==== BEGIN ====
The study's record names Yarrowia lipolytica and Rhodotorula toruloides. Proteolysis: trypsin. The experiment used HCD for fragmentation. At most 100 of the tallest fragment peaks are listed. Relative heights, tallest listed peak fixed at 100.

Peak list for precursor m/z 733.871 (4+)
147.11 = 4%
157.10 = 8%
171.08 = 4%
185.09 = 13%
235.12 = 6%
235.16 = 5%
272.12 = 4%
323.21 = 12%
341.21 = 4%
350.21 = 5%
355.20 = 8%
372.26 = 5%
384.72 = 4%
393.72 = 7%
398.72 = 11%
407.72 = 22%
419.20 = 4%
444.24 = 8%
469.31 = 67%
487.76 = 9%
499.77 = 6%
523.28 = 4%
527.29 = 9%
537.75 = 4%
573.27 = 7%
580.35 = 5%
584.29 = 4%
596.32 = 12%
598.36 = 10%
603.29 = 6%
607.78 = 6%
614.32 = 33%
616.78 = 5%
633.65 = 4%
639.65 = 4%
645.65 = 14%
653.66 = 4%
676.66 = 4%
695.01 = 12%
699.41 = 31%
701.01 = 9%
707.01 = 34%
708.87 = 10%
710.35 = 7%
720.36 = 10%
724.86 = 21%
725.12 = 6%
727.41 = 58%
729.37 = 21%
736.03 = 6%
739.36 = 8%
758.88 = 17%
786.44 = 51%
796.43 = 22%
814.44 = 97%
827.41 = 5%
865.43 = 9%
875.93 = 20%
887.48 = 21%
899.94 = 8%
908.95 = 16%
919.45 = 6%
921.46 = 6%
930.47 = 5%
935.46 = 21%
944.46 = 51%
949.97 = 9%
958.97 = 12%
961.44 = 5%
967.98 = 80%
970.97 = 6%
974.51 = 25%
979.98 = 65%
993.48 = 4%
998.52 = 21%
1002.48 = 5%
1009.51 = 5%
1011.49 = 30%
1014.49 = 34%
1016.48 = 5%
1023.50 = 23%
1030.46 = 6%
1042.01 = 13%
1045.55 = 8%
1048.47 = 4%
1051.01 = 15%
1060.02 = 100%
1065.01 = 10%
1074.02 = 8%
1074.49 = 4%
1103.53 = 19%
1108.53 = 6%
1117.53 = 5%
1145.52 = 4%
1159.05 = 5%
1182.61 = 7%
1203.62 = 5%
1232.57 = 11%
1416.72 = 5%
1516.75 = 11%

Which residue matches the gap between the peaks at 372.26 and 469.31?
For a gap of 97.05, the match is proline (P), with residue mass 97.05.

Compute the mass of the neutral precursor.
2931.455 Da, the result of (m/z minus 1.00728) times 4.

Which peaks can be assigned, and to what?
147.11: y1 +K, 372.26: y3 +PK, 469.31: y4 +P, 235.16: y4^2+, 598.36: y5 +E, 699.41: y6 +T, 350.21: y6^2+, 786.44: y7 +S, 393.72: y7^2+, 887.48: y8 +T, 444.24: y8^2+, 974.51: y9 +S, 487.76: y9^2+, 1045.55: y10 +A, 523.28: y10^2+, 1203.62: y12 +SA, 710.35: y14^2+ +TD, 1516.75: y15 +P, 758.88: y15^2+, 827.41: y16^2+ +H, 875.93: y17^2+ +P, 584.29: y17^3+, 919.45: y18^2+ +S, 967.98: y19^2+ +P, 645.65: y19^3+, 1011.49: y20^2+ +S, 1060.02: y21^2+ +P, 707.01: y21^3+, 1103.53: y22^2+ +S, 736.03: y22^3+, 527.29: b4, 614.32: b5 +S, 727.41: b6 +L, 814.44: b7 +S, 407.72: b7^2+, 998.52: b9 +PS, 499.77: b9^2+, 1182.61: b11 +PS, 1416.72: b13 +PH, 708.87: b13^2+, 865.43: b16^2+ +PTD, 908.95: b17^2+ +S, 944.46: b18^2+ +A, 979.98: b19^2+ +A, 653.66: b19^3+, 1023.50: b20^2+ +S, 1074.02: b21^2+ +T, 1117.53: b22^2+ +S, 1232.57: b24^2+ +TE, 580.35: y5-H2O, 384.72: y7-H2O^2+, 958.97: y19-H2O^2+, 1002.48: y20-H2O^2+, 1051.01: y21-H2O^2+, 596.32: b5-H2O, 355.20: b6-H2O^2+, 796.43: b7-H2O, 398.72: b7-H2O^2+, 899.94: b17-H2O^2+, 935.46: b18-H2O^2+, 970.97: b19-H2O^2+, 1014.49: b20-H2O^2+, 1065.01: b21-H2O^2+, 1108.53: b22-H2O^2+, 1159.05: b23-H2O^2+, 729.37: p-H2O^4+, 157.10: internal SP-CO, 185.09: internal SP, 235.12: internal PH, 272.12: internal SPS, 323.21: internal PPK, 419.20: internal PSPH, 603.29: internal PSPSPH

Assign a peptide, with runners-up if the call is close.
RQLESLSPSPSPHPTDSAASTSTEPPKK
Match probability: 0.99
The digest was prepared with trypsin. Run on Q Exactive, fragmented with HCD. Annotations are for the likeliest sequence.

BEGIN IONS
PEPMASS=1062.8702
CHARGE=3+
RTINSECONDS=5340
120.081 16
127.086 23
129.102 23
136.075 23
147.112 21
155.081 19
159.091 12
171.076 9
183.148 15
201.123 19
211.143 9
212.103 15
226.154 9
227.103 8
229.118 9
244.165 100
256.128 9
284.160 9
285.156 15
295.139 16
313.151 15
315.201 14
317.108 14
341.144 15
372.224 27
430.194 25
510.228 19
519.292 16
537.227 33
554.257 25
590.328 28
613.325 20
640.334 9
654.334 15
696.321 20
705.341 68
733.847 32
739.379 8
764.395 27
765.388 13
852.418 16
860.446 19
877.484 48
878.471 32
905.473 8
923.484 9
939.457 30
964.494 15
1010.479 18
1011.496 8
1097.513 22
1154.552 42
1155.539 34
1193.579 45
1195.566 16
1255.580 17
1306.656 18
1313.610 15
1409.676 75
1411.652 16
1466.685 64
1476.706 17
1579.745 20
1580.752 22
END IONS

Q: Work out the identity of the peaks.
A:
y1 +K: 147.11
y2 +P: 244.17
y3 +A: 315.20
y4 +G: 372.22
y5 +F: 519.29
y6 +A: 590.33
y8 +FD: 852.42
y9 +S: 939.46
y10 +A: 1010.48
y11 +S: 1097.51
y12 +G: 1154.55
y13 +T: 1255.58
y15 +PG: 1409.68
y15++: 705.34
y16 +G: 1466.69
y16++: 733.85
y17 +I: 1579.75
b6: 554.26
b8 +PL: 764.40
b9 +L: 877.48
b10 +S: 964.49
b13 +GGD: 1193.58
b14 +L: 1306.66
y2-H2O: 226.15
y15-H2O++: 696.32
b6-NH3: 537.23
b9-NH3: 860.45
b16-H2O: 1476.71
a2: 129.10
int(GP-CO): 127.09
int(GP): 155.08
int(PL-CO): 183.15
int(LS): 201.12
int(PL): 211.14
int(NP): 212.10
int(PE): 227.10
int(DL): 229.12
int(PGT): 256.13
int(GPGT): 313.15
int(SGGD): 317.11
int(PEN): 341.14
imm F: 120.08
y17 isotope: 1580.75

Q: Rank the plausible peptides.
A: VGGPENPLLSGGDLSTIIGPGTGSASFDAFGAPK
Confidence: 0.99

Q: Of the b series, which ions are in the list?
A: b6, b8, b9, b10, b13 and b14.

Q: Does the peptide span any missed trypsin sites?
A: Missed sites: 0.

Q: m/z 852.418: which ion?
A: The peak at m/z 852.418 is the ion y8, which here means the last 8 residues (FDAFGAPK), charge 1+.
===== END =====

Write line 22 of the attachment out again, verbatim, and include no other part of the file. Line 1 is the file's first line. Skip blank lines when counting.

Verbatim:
487.76 = 9%